Stormy ed­u­ca­tion

The Star Early Edition - - OPINION & ANALYSIS -

LIM­POPO and the Eastern Cape prov­inces al­ways make head­lines for all the wrong rea­sons as far as ba­sic ed­u­ca­tion is con­cerned. If it’s not pupils hav­ing to brave hos­tile weather while be­ing taught un­der trees, it’s the mud schools or non-de­liv­ery of text­books.

No won­der the two prov­inces ranked at the bot­tom of the barrel in the 2016 ma­tric re­sults, with the Eastern Cape be­ing the low­est at 59.3% and Lim­popo slightly above it at 62.5%.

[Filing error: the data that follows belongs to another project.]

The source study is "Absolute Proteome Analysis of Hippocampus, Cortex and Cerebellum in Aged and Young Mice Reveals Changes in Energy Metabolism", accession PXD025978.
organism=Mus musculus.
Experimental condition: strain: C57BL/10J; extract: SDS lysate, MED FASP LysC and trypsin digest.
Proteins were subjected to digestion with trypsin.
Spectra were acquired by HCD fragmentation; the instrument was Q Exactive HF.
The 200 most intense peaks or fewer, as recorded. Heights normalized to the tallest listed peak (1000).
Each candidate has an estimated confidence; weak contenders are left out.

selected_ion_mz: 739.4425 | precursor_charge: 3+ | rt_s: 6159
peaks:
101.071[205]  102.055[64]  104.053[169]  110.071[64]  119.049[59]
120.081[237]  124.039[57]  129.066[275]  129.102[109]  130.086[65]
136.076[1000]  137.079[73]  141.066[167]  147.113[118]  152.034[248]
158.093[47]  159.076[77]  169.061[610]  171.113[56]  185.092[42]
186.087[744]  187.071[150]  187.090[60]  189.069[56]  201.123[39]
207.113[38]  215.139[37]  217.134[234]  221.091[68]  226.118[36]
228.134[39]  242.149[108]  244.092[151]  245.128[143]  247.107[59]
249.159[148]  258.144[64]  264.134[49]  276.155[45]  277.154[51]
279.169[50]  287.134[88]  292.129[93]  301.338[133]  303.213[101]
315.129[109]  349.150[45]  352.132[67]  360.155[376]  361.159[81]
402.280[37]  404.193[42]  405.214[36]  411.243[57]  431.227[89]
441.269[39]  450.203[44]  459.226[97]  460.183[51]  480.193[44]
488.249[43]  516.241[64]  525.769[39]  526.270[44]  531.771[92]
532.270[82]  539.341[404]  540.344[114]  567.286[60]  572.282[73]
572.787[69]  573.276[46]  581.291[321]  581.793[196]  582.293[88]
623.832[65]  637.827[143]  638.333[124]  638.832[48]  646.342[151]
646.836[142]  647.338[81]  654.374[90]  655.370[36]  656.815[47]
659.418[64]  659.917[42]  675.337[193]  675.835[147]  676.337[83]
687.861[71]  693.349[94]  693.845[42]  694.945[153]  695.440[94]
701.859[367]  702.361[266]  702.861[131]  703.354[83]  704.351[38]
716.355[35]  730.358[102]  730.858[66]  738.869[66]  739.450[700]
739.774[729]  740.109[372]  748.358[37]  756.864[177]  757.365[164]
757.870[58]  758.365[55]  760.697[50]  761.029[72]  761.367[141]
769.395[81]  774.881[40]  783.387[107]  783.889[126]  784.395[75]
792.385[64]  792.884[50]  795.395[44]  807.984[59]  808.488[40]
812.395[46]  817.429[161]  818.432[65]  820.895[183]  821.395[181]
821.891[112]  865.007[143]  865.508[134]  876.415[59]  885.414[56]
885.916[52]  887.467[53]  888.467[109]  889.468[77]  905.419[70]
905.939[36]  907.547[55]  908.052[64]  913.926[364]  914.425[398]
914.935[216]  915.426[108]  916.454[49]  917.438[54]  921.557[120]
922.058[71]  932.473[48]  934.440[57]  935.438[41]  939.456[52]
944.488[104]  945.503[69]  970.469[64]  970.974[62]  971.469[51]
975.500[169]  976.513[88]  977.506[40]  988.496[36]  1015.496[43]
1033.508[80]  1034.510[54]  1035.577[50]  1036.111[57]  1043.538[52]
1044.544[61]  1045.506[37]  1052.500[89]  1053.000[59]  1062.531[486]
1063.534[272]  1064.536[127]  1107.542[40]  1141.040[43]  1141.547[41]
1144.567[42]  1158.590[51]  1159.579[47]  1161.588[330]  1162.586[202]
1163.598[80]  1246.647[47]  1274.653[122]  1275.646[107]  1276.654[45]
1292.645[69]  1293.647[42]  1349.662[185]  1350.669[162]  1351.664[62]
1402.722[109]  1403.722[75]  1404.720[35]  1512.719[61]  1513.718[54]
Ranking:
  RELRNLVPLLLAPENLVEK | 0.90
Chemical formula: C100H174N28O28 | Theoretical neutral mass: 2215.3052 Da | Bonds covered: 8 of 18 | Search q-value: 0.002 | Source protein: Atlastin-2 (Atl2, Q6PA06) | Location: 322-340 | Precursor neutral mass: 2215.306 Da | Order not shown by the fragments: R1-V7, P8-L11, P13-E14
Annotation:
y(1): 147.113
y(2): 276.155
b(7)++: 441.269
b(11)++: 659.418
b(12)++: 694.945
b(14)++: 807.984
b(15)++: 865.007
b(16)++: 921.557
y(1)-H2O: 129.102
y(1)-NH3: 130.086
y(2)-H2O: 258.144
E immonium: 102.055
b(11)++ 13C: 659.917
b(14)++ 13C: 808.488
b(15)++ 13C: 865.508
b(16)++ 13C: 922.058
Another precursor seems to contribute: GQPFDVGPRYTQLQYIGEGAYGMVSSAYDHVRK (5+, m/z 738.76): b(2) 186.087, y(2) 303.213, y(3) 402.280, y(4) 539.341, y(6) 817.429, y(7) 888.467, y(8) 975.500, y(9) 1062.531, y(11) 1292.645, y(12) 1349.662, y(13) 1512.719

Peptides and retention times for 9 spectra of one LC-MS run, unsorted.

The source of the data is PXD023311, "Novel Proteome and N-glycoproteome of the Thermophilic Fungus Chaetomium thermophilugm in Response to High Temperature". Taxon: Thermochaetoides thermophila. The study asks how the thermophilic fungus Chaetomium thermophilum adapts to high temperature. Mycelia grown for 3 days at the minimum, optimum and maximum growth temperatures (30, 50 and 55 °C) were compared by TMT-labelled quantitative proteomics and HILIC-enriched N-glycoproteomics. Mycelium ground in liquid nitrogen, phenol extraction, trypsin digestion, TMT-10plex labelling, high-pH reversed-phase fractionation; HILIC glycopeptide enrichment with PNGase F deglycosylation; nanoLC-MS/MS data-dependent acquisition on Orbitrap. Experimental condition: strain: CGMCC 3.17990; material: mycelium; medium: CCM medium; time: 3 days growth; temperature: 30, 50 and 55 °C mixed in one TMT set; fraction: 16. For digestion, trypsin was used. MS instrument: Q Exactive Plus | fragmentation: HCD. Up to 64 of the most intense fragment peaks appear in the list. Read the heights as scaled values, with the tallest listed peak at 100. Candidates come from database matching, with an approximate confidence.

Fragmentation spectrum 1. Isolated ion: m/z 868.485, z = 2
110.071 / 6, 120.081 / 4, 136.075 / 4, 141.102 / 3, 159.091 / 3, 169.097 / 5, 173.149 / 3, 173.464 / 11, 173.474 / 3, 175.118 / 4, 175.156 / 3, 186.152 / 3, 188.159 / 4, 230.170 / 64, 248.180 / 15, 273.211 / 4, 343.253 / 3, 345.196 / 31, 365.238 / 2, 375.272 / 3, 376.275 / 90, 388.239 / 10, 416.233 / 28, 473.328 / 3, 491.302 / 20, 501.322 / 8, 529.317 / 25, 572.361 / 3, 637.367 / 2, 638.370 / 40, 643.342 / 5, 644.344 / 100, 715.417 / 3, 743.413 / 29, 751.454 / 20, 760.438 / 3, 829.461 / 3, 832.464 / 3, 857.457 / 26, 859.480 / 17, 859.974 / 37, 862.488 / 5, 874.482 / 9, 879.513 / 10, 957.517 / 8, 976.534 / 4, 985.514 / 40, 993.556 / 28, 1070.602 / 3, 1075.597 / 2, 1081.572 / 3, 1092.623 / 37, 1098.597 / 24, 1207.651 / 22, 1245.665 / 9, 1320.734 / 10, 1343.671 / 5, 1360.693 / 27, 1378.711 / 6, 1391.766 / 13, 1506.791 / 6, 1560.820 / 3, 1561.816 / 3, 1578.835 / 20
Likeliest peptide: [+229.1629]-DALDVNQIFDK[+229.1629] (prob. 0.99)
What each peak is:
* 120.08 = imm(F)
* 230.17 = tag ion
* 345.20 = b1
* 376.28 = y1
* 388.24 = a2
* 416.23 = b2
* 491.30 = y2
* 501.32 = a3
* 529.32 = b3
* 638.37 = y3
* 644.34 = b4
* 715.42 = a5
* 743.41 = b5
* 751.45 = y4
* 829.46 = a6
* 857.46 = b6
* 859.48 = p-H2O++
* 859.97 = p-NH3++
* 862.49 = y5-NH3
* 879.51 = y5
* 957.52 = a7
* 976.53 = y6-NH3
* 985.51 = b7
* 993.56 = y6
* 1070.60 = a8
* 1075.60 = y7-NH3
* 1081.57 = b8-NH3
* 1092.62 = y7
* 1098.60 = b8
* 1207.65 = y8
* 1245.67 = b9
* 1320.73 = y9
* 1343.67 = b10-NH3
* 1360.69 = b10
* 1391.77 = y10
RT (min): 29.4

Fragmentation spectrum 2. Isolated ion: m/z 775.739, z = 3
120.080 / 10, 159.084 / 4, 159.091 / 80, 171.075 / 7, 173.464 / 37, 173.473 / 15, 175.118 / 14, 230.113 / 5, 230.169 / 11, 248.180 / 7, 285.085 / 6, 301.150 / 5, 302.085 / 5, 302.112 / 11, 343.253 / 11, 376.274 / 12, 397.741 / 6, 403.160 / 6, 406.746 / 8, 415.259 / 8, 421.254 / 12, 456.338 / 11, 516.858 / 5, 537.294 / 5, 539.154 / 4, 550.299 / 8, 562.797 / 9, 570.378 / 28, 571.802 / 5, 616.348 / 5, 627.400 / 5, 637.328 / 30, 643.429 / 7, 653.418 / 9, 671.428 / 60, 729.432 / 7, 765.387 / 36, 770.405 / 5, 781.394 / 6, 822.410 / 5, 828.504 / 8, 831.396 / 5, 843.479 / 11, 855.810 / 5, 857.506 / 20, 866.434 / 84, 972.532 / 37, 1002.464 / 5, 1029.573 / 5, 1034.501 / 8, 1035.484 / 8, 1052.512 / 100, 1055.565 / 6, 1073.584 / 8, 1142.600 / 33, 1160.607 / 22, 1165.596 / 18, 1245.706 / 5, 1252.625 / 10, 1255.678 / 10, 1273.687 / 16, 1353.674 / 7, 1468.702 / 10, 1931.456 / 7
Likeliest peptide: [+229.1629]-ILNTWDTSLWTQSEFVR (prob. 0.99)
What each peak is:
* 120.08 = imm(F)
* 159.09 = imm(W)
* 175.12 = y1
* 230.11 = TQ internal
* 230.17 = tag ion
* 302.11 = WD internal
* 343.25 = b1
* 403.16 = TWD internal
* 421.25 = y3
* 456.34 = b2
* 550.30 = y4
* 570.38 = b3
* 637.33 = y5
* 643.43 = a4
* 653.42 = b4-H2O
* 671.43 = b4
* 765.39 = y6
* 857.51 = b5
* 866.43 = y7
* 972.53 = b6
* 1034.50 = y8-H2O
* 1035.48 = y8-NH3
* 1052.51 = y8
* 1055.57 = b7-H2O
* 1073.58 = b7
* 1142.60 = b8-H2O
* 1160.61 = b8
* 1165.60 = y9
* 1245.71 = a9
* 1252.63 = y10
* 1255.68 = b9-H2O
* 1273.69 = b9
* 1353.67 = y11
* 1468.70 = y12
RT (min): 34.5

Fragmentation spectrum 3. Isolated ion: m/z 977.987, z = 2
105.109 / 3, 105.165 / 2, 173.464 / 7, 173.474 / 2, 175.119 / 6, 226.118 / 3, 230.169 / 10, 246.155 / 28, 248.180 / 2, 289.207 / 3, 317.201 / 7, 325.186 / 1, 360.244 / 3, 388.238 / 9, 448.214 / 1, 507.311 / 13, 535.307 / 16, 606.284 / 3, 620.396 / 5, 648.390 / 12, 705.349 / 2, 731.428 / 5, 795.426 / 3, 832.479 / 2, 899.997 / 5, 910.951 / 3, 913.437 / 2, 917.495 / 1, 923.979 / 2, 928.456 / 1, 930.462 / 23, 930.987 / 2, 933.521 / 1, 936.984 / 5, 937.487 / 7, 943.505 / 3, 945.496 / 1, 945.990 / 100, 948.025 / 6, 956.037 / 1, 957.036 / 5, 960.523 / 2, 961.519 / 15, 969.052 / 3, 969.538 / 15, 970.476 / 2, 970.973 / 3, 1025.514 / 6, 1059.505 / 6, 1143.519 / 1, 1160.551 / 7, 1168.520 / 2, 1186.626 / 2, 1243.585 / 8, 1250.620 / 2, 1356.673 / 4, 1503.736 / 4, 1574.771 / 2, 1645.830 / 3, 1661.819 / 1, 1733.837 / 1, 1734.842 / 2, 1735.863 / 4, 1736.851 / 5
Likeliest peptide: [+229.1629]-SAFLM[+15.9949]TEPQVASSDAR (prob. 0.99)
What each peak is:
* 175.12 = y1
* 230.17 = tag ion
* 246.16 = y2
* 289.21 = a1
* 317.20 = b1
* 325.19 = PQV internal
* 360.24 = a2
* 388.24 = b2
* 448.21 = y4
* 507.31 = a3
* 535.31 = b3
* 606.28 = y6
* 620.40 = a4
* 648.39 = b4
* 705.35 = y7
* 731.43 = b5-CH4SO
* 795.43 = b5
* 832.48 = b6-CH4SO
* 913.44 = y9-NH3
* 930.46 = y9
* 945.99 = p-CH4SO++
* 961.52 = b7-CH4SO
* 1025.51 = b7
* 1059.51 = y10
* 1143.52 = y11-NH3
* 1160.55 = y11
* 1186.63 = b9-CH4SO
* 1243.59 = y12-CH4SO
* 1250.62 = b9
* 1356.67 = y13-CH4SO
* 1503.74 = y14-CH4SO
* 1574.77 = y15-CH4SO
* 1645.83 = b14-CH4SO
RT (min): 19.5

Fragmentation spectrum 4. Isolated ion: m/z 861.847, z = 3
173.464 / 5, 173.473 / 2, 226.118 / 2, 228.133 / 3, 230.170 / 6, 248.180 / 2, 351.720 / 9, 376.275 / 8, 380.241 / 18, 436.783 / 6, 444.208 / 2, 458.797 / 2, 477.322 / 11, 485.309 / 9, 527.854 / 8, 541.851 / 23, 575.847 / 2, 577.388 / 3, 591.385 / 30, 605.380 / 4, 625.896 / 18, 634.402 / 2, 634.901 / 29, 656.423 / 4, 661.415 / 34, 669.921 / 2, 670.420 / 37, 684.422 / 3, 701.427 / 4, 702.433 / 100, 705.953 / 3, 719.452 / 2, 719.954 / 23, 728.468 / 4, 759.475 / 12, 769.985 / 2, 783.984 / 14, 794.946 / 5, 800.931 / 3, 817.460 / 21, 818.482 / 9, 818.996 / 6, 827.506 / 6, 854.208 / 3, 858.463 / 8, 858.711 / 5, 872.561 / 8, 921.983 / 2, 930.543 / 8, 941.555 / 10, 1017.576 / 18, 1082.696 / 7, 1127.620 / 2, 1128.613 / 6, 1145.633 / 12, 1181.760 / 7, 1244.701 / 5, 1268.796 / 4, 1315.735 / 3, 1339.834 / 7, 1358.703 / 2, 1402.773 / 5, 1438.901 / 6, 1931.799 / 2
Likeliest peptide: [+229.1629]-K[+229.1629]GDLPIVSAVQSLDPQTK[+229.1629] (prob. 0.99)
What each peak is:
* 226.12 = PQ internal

Be­ing taught in con­di­tions such as some of these pupils are ex­posed to can­not be con­ducive to learn­ing, and mem­bers of a com­mu­nity in Bot­lokwa, Lim­popo have de­cided to take mat­ters in their own hands, rais­ing money to fix a school dam­aged by a storm seven years ago.

While these peo­ple should be lauded for step­ping up, it is dis­ap­point­ing that the gov­ern­ment has ab­di­cated re­spon­si­bil­ity for these chil­dren’s right to ed­u­ca­tion.

Mul­ti­ple storms hit the Seale Sec­ondary School over the past seven years and the com­mu­nity has tried to fix some of the class­rooms.

But due to lim­ited re­sources, chil­dren are still packed like sar­dines in class­rooms while their par­ents try to raise more funds to add to the five class­rooms they’ve got left – which are also in bad shape.

What­ever hap­pened to ser­vice de­liv­ery?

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